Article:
Keep an Eye on Some of the Best Organizing Going On in America: 6 Activist Projects to Watch
As the date to go to the polls comes near, many seasonal activists will lace up their sneakers and do the work of knocking on doors to lend an aid to high-profile and local campaigns alike.
Getting out the vote is great, but year-round, season in and out, grassroots activists create campaigns whose wins and losses don’t get trumpeted across all the news networks. But their work is just as vitally important to local and national communities, very often with lives and safety at stake.
From the arts to local ballot initiatives to radical environmental activism, these are just a few of the many, many cool projects, ideas and campaigns that might be worth a minute of your attention this fall.
1. Documenting local resistance across the country with The Radical Resistance Tour. Two former occupiers from New York City, Amelia Dunbar and Kathleen Russell left town and spent the summer criss-crossing the country to spend time in local communities resisting corporate and political dominance. Their stops included mountain defense in West Virginia, protesting coal exports in Montana, direct action against the Keystone pipeline in Texas, pushing back against corporate takeover of housing in Chattanooga, Tennessee and Indian reservation defense against local businesses in South Dakota among others. They tried to focus on loci of activity that did not center around "straight white male" activists, they told me, because they'd been turned off by the too-often white male face of the Occupy movement.
Many of the local hubs of resistance the two visited were recommended to them by activists they met along the way, as they discovered an already extant network of solidarity. And while some of the projects they came across were Occupy-affiliated most were not. They documented many communities where the local activists had learned to let the least privileged, most directly threatened activists make decisions while more privileged people served in a supportive role and even at times volunteered to take risks and get arrested on their comrades' behalf. “People were supporting each other and fighting the same battle,” Dunbar, one of the project's creators, told me. Through a blog and a series of videos that are going up one per week, they hope to spread awareness of these successful models of local activism and help build solidarity across the different causes and geographical area.
2. Using Art to Activate Change: "Searching for American Justice" is a performance art project conceived and acted by Kanene Holder, another Occupier who memorably played the Goldman Sachs “squid” during last year’s protests. Holder quotes Alexander Hamilton in declaring that the first duty of a nation is to justice, but her aims are more radical than Hamilton might have envisioned. Her project uses a mix of performance art and digital media to focus on injustices in housing, healthcare, the economy, law enforcement, gender rights, immigration and education. Holder specifically aims to remind viewers and participants that after the election, there is still work to be done. As Holder told me, "when we buy a car, we don’t expect to just leave it for four years--we consider it an investment that we check in on regularly and get inspected." Democracy, she noted, should be the same--and by personifying the missing figure of justice, Holder hopes to inspire voters to perform regular inspections of their republic. Holder will be performing at the Art in Odd Places Festival and appearing at the Imagining America conference.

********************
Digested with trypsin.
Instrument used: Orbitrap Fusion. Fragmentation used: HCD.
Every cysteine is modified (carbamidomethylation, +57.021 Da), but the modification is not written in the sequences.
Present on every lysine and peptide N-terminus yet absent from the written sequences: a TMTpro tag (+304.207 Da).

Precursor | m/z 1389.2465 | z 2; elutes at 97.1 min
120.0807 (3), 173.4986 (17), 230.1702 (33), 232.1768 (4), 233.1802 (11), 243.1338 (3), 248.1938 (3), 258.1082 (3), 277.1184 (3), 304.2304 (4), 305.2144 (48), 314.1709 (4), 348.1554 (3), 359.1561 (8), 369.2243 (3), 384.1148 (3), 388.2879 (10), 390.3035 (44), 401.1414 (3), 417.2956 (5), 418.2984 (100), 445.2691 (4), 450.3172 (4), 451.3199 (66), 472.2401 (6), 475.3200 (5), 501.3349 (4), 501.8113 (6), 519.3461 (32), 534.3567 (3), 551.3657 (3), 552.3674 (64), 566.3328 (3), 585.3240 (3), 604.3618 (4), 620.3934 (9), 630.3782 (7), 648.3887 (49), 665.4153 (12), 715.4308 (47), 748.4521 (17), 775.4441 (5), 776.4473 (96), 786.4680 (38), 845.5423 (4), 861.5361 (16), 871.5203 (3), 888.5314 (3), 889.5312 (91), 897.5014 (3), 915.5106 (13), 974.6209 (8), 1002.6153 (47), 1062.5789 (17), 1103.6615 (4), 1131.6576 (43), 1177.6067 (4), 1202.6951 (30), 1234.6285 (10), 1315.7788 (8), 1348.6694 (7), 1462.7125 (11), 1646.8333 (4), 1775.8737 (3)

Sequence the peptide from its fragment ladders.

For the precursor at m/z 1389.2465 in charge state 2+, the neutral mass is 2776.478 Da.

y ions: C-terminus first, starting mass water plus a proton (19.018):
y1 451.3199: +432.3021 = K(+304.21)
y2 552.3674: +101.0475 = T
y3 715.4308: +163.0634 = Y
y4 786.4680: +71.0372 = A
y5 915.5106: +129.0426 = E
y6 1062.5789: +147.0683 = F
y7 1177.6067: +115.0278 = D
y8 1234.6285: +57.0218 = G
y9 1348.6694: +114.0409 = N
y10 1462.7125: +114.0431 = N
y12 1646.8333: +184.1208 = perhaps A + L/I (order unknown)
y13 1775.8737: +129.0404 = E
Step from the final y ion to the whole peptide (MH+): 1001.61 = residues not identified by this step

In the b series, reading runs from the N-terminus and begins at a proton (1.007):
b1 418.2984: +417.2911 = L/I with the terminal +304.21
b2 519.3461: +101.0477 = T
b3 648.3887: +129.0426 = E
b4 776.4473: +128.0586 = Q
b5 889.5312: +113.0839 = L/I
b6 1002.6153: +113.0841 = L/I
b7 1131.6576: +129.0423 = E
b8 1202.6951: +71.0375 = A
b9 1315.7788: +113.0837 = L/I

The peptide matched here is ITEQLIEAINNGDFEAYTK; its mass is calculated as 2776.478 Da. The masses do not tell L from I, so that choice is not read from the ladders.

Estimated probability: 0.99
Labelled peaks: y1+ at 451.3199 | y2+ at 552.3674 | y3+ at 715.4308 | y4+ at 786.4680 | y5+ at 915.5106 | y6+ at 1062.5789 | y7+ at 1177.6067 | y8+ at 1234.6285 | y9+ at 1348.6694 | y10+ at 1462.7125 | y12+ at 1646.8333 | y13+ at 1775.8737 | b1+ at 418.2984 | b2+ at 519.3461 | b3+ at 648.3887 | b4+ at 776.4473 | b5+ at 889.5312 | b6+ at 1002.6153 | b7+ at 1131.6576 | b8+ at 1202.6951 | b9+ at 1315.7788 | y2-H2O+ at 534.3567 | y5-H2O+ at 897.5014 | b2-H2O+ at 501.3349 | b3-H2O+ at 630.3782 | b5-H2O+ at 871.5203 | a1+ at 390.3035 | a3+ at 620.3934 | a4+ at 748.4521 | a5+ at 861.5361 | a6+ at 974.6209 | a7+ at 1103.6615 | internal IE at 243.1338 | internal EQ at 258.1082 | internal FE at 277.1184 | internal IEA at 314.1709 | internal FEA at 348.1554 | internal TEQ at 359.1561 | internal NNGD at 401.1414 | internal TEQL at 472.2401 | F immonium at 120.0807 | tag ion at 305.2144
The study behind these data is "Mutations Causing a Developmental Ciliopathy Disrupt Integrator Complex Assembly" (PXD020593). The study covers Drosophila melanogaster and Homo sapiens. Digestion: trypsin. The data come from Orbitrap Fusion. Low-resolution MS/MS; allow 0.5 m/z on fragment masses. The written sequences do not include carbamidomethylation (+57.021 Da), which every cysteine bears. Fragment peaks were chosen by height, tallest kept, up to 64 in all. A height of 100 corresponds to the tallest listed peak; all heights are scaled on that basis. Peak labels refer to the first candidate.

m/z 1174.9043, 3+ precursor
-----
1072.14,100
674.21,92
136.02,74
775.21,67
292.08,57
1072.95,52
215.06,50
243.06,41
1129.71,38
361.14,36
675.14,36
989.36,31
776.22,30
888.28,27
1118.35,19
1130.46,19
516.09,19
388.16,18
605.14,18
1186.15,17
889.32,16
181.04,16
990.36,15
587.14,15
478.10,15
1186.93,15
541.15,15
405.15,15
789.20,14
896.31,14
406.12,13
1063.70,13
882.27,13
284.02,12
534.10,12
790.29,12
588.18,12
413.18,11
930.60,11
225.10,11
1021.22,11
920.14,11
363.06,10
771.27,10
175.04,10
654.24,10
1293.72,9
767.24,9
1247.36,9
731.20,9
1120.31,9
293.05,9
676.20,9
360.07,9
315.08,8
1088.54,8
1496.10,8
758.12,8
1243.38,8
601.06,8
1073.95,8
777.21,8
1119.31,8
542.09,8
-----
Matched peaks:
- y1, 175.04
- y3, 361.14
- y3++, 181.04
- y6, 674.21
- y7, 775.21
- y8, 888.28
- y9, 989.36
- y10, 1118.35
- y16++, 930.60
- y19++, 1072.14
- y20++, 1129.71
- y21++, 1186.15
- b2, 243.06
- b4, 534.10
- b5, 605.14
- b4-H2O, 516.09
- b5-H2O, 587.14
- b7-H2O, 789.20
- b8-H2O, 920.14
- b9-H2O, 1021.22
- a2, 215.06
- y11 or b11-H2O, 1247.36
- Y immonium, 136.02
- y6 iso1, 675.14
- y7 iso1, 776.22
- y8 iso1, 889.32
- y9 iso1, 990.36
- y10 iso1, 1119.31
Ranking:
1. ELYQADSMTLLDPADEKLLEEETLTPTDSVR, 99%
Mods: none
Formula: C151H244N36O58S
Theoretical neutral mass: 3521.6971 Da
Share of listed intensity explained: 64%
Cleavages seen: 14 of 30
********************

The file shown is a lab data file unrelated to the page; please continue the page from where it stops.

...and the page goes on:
3. Ensuring the rights of domestic workers: Nannies, cleaners and home health aides, under the umbrella of the awesome and indefatigable Domestic Workers United, have made strides across the country, and in New York the passage of the Domestic Workers Bill of Rights was a notable step forward.
But as this Nation article details, passage is one thing while enforcement is another--many employers don’t know or about the new regulations, while it’s hard to enforce violations that occur in private homes. Still, many folks are doing continual on-the ground work work. The locus of much hat work is the socially-conscious, family-friendly neighborhood of Park Slope, Brooklyn, which DWU and others want to make into a pilot “domestic work justice zone.” One group organizing towards this end (on the employer side) is Jews for Racial and Economic Justice’s Shalom Bayit Campaign, aiming to mobilize employers, churches and synagogues and community groups, and explore the potential for collective bargaining in the industry once a “critical mass have come together and publicly committed to a set of standards, paving the way,” says Rachel McCullough of JFREJ. Collective bargaining for nannies: imagine that.
JFREJ, DWU and many other partners are also working a national campaign called "Caring Across Generations" to improve the lot of home care workers which spotlights the rights of immigrants, aid workers, the elderly and the disabled in a way they hope will bring those groups together--particularly given the challenge of the aging baby boomer generation.